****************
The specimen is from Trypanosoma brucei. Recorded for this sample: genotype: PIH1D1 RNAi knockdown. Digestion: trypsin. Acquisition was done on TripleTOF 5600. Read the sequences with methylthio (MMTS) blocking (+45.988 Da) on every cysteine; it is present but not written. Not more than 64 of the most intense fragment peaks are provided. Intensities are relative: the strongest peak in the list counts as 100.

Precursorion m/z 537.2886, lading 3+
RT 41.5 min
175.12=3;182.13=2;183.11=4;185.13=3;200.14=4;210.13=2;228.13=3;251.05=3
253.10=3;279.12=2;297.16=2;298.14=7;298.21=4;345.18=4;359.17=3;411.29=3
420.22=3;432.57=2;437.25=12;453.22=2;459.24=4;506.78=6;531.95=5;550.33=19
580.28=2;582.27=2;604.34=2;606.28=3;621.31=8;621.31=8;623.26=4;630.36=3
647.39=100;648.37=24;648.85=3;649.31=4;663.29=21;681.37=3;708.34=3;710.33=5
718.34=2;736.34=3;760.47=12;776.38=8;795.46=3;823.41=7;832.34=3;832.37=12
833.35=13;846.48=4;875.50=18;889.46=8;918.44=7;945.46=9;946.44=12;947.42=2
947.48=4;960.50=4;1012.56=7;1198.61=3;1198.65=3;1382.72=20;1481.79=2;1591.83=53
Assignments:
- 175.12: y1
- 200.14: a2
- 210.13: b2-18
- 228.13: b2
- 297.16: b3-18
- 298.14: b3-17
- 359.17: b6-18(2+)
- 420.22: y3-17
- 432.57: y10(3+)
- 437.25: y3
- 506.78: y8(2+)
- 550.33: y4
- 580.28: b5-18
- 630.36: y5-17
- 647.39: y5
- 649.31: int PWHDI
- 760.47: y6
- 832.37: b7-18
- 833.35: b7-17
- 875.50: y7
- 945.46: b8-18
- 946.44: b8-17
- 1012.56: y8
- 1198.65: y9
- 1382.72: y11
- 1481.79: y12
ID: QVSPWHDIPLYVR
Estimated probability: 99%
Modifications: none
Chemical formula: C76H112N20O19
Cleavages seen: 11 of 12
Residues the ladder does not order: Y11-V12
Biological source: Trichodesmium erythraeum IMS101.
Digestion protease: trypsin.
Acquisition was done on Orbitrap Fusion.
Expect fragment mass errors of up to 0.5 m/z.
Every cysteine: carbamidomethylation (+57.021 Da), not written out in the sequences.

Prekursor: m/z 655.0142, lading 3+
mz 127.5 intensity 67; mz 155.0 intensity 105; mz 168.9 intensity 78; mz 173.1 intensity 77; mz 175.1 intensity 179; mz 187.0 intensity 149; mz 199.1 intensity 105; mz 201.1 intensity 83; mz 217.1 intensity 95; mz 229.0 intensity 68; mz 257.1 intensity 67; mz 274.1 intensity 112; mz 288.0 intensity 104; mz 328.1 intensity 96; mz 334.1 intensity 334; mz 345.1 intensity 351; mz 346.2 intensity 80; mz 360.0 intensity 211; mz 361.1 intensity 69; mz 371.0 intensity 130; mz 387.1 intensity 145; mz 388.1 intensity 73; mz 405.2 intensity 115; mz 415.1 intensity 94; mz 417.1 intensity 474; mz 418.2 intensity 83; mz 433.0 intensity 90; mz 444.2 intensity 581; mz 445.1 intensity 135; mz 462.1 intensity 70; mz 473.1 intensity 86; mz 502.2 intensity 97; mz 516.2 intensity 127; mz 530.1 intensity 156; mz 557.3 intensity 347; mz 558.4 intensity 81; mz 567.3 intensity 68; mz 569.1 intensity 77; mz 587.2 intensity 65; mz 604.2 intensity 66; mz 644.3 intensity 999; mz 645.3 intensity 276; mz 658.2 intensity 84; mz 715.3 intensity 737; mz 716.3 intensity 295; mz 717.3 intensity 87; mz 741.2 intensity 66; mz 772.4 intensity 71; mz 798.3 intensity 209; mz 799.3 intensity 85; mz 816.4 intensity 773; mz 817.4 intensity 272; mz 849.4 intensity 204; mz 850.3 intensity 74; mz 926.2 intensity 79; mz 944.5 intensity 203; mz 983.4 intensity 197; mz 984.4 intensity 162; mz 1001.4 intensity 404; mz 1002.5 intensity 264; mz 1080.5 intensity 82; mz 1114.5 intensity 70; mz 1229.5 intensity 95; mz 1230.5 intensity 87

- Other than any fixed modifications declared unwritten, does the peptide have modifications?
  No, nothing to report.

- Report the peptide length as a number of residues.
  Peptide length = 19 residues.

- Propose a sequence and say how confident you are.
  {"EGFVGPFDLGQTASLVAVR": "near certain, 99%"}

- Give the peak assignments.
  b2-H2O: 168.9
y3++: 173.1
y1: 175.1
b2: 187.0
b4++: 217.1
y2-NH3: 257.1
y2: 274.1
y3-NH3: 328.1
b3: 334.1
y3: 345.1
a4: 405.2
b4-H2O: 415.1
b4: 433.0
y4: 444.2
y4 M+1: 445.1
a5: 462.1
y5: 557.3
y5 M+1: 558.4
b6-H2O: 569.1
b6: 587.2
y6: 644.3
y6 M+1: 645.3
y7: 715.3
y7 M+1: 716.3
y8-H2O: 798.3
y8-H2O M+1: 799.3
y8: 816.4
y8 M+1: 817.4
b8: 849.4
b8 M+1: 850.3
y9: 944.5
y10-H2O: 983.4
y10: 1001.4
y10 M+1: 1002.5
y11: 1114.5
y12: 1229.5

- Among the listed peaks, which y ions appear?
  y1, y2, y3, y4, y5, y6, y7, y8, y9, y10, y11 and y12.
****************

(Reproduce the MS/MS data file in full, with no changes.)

The specimen is from Trypanosoma brucei. Recorded for this sample: genotype: PIH1D1 RNAi knockdown. Digestion: trypsin. Acquisition was done on TripleTOF 5600. Read the sequences with methylthio (MMTS) blocking (+45.988 Da) on every cysteine; it is present but not written. Not more than 64 of the most intense fragment peaks are provided. Intensities are relative: the strongest peak in the list counts as 100.

Precursorion m/z 537.2886, lading 3+
RT 41.5 min
175.12=3;182.13=2;183.11=4;185.13=3;200.14=4;210.13=2;228.13=3;251.05=3
253.10=3;279.12=2;297.16=2;298.14=7;298.21=4;345.18=4;359.17=3;411.29=3
420.22=3;432.57=2;437.25=12;453.22=2;459.24=4;506.78=6;531.95=5;550.33=19
580.28=2;582.27=2;604.34=2;606.28=3;621.31=8;621.31=8;623.26=4;630.36=3
647.39=100;648.37=24;648.85=3;649.31=4;663.29=21;681.37=3;708.34=3;710.33=5
718.34=2;736.34=3;760.47=12;776.38=8;795.46=3;823.41=7;832.34=3;832.37=12
833.35=13;846.48=4;875.50=18;889.46=8;918.44=7;945.46=9;946.44=12;947.42=2
947.48=4;960.50=4;1012.56=7;1198.61=3;1198.65=3;1382.72=20;1481.79=2;1591.83=53
Assignments:
- 175.12: y1
- 200.14: a2
- 210.13: b2-18
- 228.13: b2
- 297.16: b3-18
- 298.14: b3-17
- 359.17: b6-18(2+)
- 420.22: y3-17
- 432.57: y10(3+)
- 437.25: y3
- 506.78: y8(2+)
- 550.33: y4
- 580.28: b5-18
- 630.36: y5-17
- 647.39: y5
- 649.31: int PWHDI
- 760.47: y6
- 832.37: b7-18
- 833.35: b7-17
- 875.50: y7
- 945.46: b8-18
- 946.44: b8-17
- 1012.56: y8
- 1198.65: y9
- 1382.72: y11
- 1481.79: y12
ID: QVSPWHDIPLYVR
Estimated probability: 99%
Modifications: none
Chemical formula: C76H112N20O19
Cleavages seen: 11 of 12
Residues the ladder does not order: Y11-V12
Biological source: Trichodesmium erythraeum IMS101.
Digestion protease: trypsin.
Acquisition was done on Orbitrap Fusion.
Expect fragment mass errors of up to 0.5 m/z.
Every cysteine: carbamidomethylation (+57.021 Da), not written out in the sequences.

Prekursor: m/z 655.0142, lading 3+
mz 127.5 intensity 67; mz 155.0 intensity 105; mz 168.9 intensity 78; mz 173.1 intensity 77; mz 175.1 intensity 179; mz 187.0 intensity 149; mz 199.1 intensity 105; mz 201.1 intensity 83; mz 217.1 intensity 95; mz 229.0 intensity 68; mz 257.1 intensity 67; mz 274.1 intensity 112; mz 288.0 intensity 104; mz 328.1 intensity 96; mz 334.1 intensity 334; mz 345.1 intensity 351; mz 346.2 intensity 80; mz 360.0 intensity 211; mz 361.1 intensity 69; mz 371.0 intensity 130; mz 387.1 intensity 145; mz 388.1 intensity 73; mz 405.2 intensity 115; mz 415.1 intensity 94; mz 417.1 intensity 474; mz 418.2 intensity 83; mz 433.0 intensity 90; mz 444.2 intensity 581; mz 445.1 intensity 135; mz 462.1 intensity 70; mz 473.1 intensity 86; mz 502.2 intensity 97; mz 516.2 intensity 127; mz 530.1 intensity 156; mz 557.3 intensity 347; mz 558.4 intensity 81; mz 567.3 intensity 68; mz 569.1 intensity 77; mz 587.2 intensity 65; mz 604.2 intensity 66; mz 644.3 intensity 999; mz 645.3 intensity 276; mz 658.2 intensity 84; mz 715.3 intensity 737; mz 716.3 intensity 295; mz 717.3 intensity 87; mz 741.2 intensity 66; mz 772.4 intensity 71; mz 798.3 intensity 209; mz 799.3 intensity 85; mz 816.4 intensity 773; mz 817.4 intensity 272; mz 849.4 intensity 204; mz 850.3 intensity 74; mz 926.2 intensity 79; mz 944.5 intensity 203; mz 983.4 intensity 197; mz 984.4 intensity 162; mz 1001.4 intensity 404; mz 1002.5 intensity 264; mz 1080.5 intensity 82; mz 1114.5 intensity 70; mz 1229.5 intensity 95; mz 1230.5 intensity 87

- Other than any fixed modifications declared unwritten, does the peptide have modifications?
  No, nothing to report.

- Report the peptide length as a number of residues.
  Peptide length = 19 residues.

- Propose a sequence and say how confident you are.
  {"EGFVGPFDLGQTASLVAVR": "near certain, 99%"}

- Give the peak assignments.
  b2-H2O: 168.9
y3++: 173.1
y1: 175.1
b2: 187.0
b4++: 217.1
y2-NH3: 257.1
y2: 274.1
y3-NH3: 328.1
b3: 334.1
y3: 345.1
a4: 405.2
b4-H2O: 415.1
b4: 433.0
y4: 444.2
y4 M+1: 445.1
a5: 462.1
y5: 557.3
y5 M+1: 558.4
b6-H2O: 569.1
b6: 587.2
y6: 644.3
y6 M+1: 645.3
y7: 715.3
y7 M+1: 716.3
y8-H2O: 798.3
y8-H2O M+1: 799.3
y8: 816.4
y8 M+1: 817.4
b8: 849.4
b8 M+1: 850.3
y9: 944.5
y10-H2O: 983.4
y10: 1001.4
y10 M+1: 1002.5
y11: 1114.5
y12: 1229.5

- Among the listed peaks, which y ions appear?
  y1, y2, y3, y4, y5, y6, y7, y8, y9, y10, y11 and y12.